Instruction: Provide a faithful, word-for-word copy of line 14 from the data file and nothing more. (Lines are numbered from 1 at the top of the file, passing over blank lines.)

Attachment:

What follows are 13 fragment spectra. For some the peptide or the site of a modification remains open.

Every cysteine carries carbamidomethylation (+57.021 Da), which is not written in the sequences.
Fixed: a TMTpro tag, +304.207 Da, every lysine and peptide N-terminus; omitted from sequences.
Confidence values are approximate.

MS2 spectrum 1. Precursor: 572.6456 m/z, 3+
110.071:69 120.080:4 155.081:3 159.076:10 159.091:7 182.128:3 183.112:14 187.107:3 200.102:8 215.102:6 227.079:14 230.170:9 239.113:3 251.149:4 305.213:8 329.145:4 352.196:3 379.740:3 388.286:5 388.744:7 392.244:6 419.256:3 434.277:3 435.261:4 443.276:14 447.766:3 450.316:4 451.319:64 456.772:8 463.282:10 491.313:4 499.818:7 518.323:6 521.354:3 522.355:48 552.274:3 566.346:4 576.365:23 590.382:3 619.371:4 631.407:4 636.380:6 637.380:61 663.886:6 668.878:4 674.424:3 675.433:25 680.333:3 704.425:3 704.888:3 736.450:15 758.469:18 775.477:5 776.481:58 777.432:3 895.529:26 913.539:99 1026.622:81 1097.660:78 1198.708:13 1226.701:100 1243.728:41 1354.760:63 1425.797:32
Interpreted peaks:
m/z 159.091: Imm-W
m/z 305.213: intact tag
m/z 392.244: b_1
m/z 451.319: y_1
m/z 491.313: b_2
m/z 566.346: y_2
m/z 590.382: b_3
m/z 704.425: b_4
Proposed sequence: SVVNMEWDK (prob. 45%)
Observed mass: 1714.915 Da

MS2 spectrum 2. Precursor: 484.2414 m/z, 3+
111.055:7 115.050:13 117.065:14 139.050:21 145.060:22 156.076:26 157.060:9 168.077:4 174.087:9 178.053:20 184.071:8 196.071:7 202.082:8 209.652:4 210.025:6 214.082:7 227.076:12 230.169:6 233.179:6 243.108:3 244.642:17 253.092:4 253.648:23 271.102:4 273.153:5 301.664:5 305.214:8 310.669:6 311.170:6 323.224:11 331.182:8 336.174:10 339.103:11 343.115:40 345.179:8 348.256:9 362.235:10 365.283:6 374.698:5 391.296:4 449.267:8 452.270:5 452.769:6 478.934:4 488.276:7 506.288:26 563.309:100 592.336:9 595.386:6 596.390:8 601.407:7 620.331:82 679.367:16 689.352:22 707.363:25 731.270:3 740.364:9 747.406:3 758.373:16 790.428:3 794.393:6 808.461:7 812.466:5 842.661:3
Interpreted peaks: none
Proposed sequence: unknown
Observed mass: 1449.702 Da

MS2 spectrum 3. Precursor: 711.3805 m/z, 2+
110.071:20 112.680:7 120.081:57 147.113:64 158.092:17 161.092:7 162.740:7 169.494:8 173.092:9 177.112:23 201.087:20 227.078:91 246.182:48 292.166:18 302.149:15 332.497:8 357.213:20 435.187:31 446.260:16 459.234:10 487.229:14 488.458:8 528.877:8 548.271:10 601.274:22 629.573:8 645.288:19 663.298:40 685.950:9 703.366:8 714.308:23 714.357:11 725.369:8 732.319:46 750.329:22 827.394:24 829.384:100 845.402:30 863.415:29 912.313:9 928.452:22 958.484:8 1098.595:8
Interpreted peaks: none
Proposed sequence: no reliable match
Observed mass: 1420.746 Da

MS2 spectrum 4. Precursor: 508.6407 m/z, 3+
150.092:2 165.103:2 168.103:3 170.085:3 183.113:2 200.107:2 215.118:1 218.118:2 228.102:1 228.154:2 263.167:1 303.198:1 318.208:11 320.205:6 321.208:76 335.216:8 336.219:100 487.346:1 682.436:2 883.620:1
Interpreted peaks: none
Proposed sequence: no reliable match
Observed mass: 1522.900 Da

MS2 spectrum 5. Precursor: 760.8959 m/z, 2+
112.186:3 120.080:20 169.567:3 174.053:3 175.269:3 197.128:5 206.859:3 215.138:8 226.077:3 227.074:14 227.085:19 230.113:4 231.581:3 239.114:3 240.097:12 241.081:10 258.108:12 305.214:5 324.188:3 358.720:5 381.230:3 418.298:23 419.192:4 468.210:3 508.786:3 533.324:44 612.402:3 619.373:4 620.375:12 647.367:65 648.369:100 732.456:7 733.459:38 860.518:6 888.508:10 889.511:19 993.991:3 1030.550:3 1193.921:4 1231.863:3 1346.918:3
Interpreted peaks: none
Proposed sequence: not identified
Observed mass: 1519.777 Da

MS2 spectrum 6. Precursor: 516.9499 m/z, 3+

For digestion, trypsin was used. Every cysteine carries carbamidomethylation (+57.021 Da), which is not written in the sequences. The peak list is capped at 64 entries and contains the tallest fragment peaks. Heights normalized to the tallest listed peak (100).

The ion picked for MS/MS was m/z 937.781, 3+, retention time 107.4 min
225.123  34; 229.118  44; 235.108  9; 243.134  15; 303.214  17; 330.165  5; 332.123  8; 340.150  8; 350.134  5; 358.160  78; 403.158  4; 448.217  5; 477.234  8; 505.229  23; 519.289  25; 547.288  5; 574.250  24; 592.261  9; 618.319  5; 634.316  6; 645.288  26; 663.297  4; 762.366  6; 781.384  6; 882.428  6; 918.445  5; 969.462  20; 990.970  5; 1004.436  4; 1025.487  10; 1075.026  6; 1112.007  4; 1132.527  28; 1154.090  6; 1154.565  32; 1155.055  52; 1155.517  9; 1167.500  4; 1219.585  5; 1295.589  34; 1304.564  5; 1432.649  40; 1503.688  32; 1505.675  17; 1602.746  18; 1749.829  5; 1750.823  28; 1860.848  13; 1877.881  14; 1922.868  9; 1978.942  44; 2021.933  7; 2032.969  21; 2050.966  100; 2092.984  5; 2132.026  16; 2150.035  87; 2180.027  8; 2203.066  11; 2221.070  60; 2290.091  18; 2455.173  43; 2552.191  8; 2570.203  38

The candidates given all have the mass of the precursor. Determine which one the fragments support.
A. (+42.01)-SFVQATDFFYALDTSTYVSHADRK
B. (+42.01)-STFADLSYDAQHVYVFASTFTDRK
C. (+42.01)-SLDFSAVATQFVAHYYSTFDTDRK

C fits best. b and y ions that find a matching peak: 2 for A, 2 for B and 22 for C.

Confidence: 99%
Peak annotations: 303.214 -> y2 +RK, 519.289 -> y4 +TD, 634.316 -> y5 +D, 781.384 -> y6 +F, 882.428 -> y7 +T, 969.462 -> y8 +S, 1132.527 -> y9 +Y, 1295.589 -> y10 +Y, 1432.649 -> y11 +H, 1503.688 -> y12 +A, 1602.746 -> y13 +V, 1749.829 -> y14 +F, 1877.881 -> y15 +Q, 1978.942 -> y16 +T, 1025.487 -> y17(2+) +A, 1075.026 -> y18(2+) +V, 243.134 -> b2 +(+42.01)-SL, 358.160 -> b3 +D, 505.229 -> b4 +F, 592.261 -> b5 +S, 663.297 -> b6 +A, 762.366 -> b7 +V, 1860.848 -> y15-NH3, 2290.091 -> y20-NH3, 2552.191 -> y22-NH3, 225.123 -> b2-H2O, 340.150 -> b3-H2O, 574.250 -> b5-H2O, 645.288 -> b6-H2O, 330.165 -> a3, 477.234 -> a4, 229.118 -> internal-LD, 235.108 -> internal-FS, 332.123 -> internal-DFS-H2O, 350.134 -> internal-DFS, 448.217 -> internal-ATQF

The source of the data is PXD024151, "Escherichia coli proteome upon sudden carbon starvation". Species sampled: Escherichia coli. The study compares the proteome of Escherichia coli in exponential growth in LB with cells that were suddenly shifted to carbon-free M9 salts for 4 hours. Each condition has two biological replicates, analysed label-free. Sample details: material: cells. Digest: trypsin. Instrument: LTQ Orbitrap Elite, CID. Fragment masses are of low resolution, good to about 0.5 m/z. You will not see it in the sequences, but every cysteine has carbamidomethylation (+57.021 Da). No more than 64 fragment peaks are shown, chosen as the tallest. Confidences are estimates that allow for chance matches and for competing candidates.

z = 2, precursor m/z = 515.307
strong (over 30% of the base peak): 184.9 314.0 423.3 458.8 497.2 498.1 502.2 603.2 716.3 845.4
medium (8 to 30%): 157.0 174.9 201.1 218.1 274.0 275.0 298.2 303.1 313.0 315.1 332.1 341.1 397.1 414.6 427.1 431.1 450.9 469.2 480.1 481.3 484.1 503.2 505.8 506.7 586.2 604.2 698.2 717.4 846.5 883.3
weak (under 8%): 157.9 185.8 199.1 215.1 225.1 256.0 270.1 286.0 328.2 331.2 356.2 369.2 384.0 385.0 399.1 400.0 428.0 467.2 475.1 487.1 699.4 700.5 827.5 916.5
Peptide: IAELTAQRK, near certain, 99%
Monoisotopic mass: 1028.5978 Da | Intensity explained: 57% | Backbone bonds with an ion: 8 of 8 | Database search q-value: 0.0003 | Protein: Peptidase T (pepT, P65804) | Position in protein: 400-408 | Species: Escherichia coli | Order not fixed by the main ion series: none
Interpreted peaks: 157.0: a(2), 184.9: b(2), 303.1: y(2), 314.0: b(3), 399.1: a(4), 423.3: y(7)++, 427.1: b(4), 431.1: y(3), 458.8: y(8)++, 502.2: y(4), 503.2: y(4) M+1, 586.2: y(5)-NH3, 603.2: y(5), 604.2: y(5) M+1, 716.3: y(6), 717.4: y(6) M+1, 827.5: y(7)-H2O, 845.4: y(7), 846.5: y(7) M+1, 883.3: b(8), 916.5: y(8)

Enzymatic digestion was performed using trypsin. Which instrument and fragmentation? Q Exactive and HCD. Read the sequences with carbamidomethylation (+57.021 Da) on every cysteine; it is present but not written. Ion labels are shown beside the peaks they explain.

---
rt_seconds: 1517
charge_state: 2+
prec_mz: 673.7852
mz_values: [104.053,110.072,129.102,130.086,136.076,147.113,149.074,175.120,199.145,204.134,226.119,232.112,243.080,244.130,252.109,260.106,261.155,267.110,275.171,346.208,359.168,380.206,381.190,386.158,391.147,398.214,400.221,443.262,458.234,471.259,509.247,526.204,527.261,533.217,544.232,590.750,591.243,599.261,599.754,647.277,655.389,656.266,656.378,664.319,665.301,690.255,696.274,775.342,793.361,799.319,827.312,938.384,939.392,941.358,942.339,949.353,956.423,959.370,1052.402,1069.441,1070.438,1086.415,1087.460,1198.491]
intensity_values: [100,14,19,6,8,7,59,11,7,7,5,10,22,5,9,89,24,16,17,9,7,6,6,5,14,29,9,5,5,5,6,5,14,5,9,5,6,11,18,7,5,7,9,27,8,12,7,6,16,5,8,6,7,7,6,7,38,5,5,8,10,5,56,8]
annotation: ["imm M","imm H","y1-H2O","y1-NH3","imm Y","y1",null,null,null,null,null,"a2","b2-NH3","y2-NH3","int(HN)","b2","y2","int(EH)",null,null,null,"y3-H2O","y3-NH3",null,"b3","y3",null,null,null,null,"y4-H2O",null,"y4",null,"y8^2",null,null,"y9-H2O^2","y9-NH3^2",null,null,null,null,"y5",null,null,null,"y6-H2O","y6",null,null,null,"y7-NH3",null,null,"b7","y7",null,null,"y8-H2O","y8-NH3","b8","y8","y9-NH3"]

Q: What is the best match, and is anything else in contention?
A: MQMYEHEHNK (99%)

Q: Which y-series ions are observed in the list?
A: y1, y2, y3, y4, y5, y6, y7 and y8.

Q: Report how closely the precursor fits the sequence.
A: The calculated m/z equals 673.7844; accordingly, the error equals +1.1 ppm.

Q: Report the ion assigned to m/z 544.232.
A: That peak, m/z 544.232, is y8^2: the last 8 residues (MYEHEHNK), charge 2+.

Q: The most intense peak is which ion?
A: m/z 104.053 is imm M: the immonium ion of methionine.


m/z 590.382: b_3